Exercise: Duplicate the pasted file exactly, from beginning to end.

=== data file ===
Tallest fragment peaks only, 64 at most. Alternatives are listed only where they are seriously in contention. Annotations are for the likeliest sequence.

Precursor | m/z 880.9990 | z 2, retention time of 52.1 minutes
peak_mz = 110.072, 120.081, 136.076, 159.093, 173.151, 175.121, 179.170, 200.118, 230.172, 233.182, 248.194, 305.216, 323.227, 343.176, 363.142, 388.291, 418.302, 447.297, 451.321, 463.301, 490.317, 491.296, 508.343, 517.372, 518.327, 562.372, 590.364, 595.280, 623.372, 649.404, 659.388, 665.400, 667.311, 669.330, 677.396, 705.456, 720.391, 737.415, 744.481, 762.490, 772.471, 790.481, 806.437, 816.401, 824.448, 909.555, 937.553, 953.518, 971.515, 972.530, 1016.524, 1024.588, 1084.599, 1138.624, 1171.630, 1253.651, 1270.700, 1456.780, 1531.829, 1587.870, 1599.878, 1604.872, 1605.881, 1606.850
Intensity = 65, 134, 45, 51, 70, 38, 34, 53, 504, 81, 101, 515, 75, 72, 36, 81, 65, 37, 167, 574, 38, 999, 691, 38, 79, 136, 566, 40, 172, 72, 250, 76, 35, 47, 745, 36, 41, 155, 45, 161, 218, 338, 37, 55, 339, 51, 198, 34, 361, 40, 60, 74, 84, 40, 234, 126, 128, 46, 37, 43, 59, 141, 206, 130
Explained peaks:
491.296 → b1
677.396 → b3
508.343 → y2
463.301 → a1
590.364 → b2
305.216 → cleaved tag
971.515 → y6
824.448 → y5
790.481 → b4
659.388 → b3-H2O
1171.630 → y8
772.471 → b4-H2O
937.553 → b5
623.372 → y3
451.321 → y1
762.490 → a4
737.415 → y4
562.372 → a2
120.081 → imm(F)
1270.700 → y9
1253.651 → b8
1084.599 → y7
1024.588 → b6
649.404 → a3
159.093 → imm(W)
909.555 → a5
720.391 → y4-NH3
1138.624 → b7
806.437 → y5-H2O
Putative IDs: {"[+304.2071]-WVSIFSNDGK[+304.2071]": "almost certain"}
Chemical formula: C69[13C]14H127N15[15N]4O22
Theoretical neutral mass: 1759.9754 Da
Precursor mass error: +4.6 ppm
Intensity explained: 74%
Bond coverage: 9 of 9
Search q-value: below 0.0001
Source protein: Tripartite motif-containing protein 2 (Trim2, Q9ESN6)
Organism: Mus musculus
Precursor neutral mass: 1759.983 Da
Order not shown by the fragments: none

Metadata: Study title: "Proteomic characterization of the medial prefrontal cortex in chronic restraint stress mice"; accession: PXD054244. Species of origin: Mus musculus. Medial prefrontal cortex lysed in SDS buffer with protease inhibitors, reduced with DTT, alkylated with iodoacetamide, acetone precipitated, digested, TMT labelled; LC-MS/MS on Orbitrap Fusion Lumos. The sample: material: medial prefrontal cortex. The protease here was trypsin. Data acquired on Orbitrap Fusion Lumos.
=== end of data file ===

Tallest fragment peaks only, 64 at most. Alternatives are listed only where they are seriously in contention. Annotations are for the likeliest sequence.

Precursor | m/z 880.9990 | z 2, retention time of 52.1 minutes
peak_mz = 110.072, 120.081, 136.076, 159.093, 173.151, 175.121, 179.170, 200.118, 230.172, 233.182, 248.194, 305.216, 323.227, 343.176, 363.142, 388.291, 418.302, 447.297, 451.321, 463.301, 490.317, 491.296, 508.343, 517.372, 518.327, 562.372, 590.364, 595.280, 623.372, 649.404, 659.388, 665.400, 667.311, 669.330, 677.396, 705.456, 720.391, 737.415, 744.481, 762.490, 772.471, 790.481, 806.437, 816.401, 824.448, 909.555, 937.553, 953.518, 971.515, 972.530, 1016.524, 1024.588, 1084.599, 1138.624, 1171.630, 1253.651, 1270.700, 1456.780, 1531.829, 1587.870, 1599.878, 1604.872, 1605.881, 1606.850
Intensity = 65, 134, 45, 51, 70, 38, 34, 53, 504, 81, 101, 515, 75, 72, 36, 81, 65, 37, 167, 574, 38, 999, 691, 38, 79, 136, 566, 40, 172, 72, 250, 76, 35, 47, 745, 36, 41, 155, 45, 161, 218, 338, 37, 55, 339, 51, 198, 34, 361, 40, 60, 74, 84, 40, 234, 126, 128, 46, 37, 43, 59, 141, 206, 130
Explained peaks:
491.296 → b1
677.396 → b3
508.343 → y2
463.301 → a1
590.364 → b2
305.216 → cleaved tag
971.515 → y6
824.448 → y5
790.481 → b4
659.388 → b3-H2O
1171.630 → y8
772.471 → b4-H2O
937.553 → b5
623.372 → y3
451.321 → y1
762.490 → a4
737.415 → y4
562.372 → a2
120.081 → imm(F)
1270.700 → y9
1253.651 → b8
1084.599 → y7
1024.588 → b6
649.404 → a3
159.093 → imm(W)
909.555 → a5
720.391 → y4-NH3
1138.624 → b7
806.437 → y5-H2O
Putative IDs: {"[+304.2071]-WVSIFSNDGK[+304.2071]": "almost certain"}
Chemical formula: C69[13C]14H127N15[15N]4O22
Theoretical neutral mass: 1759.9754 Da
Precursor mass error: +4.6 ppm
Intensity explained: 74%
Bond coverage: 9 of 9
Search q-value: below 0.0001
Source protein: Tripartite motif-containing protein 2 (Trim2, Q9ESN6)
Organism: Mus musculus
Precursor neutral mass: 1759.983 Da
Order not shown by the fragments: none

Metadata: Study title: "Proteomic characterization of the medial prefrontal cortex in chronic restraint stress mice"; accession: PXD054244. Species of origin: Mus musculus. Medial prefrontal cortex lysed in SDS buffer with protease inhibitors, reduced with DTT, alkylated with iodoacetamide, acetone precipitated, digested, TMT labelled; LC-MS/MS on Orbitrap Fusion Lumos. The sample: material: medial prefrontal cortex. The protease here was trypsin. Data acquired on Orbitrap Fusion Lumos.